If You Give It A Chance, ‘Spider-Man: Into The Spider-Verse’ Will Knock Your Socks Off


It’s kind of strange there aren’t more animated superhero movies released in theaters. Looking at the 100 highest grossing superhero films of all time, only five are animated: The two Incredibles films, The LEGO Batman Movie, Megamind, and Teen Titans Go! to the Movies. (Somehow, 1993’s Batman: Mask of the Phantasm only made just under $6 million at the box office.) In our current age of superhero movie deluge, wide-release animated superhero movies would make a lot of sense. They don’t have to be tied to any other current superhero movies going on and, more importantly, it opens the door to do really interesting things. Superhero movies make a lot of money! Animated films make a lot of money! But, for some reason, most movies in this genre skip the theater.

No one will ever be able to accuse Spider-Man: Into the Spider-Verse of “not trying something interesting.” Everything about it is interesting. Produced by Phil Lord and Christopher Miller (I’ve heard Phil Lord went “all in” on this movie post-Solo situation) and directed by Bob Persichetti, Peter Ramsey, and Rodney Rothman, Spider-Man: Into the Spider-Verse is exciting, weird, visionary, emotional, and weird. (I may have used the word “weird” twice, but it applies, so whatever.)

Spider-Man: Homecoming eschewed the traditional Peter Parker Origin Story and just jumped right into things because, for the life of us, we didn’t need to see this origin story yet again. (Honestly, I never want to see Ben Parker or, for that matter, Thomas and Martha Wayne ever die again. We all get it.) Into the Spider-Verse does something interesting with this trope, as we see Peter’s origin quickly summed up (in a voiceover that tells us, “you all know this story”) as the movie opens, but because this is a movie with multiple Spider-People, it’s a constant callback played to hilarious results.

I think there might be a concern that this movie is “confusing” for casual viewers. Honestly, if you’ve ever read a comic book before, there’s nothing particularly confusing about Into the Spider-Verse, but it’s certainly an unconventional movie featuring a character people know extremely well. We start out with 26-year-old Peter Parker, who is known across New York City as Spider-Man. Easy enough! Wilson Fisk, aka Kingpin, (voiced by Liev Schreiber) is up to no good, risking the destruction of the tri-state region by activating a powerful machine that opens portals to other dimensions (his motivation for this is revealed later). This is what opens up the Spider-Verse, bringing many different iterations of Spider-People to this dimension and it brings a certain radioactive spider, a spider that has a fateful encounter with a young man named Miles Morales (Shameik Moore).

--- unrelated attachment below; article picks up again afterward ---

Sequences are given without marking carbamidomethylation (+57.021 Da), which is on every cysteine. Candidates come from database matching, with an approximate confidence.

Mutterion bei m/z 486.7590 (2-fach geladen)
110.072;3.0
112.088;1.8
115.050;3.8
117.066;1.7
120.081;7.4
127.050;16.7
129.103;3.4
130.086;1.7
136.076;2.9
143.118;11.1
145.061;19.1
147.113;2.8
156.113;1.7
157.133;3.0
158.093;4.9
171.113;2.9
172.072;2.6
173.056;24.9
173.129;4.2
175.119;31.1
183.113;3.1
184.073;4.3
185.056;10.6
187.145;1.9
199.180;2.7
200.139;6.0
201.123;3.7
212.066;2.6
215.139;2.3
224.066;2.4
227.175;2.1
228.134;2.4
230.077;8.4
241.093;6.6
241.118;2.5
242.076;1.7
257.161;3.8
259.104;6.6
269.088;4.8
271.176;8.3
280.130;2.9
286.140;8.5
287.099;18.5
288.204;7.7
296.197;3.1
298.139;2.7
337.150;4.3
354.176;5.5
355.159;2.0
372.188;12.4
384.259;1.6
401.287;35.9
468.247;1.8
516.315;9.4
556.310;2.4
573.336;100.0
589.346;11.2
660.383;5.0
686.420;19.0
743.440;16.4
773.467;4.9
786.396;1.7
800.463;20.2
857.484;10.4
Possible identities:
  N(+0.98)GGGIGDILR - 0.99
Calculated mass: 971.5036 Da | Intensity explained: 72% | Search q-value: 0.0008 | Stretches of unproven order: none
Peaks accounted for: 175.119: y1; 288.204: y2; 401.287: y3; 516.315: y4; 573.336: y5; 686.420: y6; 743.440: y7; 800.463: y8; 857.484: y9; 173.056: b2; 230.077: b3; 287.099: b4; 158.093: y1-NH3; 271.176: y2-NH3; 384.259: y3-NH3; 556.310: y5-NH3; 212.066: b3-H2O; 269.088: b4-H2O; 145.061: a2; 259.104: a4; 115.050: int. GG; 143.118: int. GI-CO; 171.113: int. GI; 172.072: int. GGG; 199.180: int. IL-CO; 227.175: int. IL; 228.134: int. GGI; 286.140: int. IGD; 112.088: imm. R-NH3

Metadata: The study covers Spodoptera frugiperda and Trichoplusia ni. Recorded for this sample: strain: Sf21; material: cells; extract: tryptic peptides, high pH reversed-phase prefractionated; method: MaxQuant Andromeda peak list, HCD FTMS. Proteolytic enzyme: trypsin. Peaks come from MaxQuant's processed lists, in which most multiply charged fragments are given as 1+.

Spider-Man: Into the Spider-Verse is, in essence, the Miles Morales story everyone has been waiting on. He’s an awkward kid who is starting at a new school, loves his dad, a New York City police officer (voiced by Brian Tyree Henry), and also loves Spider-Man (to his dad’s chagrin). Near the beginning of the film, fate puts the now powerful Miles near the Kingpin’s machine, as Peter’s Spider-Man tries to shut it down. Peter fails and is defeated by Kingpin, but entrusts the destruction of this weapon to Miles – and now the city’s fate is left up to a new Spider-Man, but he’s a Spider-Man who doesn’t know how to use his powers yet. Luckily, a Peter from another dimension shows up to help Miles. Unluckily, this Peter (Jake Johnson) is pushing 40, is out of shape, and has turned into a bit of a sad sack. Miles and this Peter make a very entertaining team. The team grows when these two meet other Spider-People who have been sucked into Miles’ universe, which includes Spider-Gwen (Hailee Stanfeld) and Spider-Ham (John Mulaney). Yes, this movie features a talking pig who, back in his universe, has spider powers. (See! Totally not confusing.)

Honestly, I love this movie and I love that it exists. I love that Sony took a risk on a (yes) somewhat complicated premise and turned it into something unique and funny and daring (and weird). I don’t always love the concept of “rooting” for movies to be financially successful, but I do hope Spider-Man: Into the Spider-Verse succeeds and sets off, not just a few more of these Miles Morales Spider-Man films, but also a whole plethora of studio-backed animated superhero films that can take real chances. This animated movie has more heart and emotion than most live actions films of this genre.

If you give it a chance, Spider-Man: Into the Spider-Verse will knock your socks off.

‘Spider-Man: Into the Spider-Verse’ opens nationwide on December 14. You can contact Mike Ryan directly on Twitter.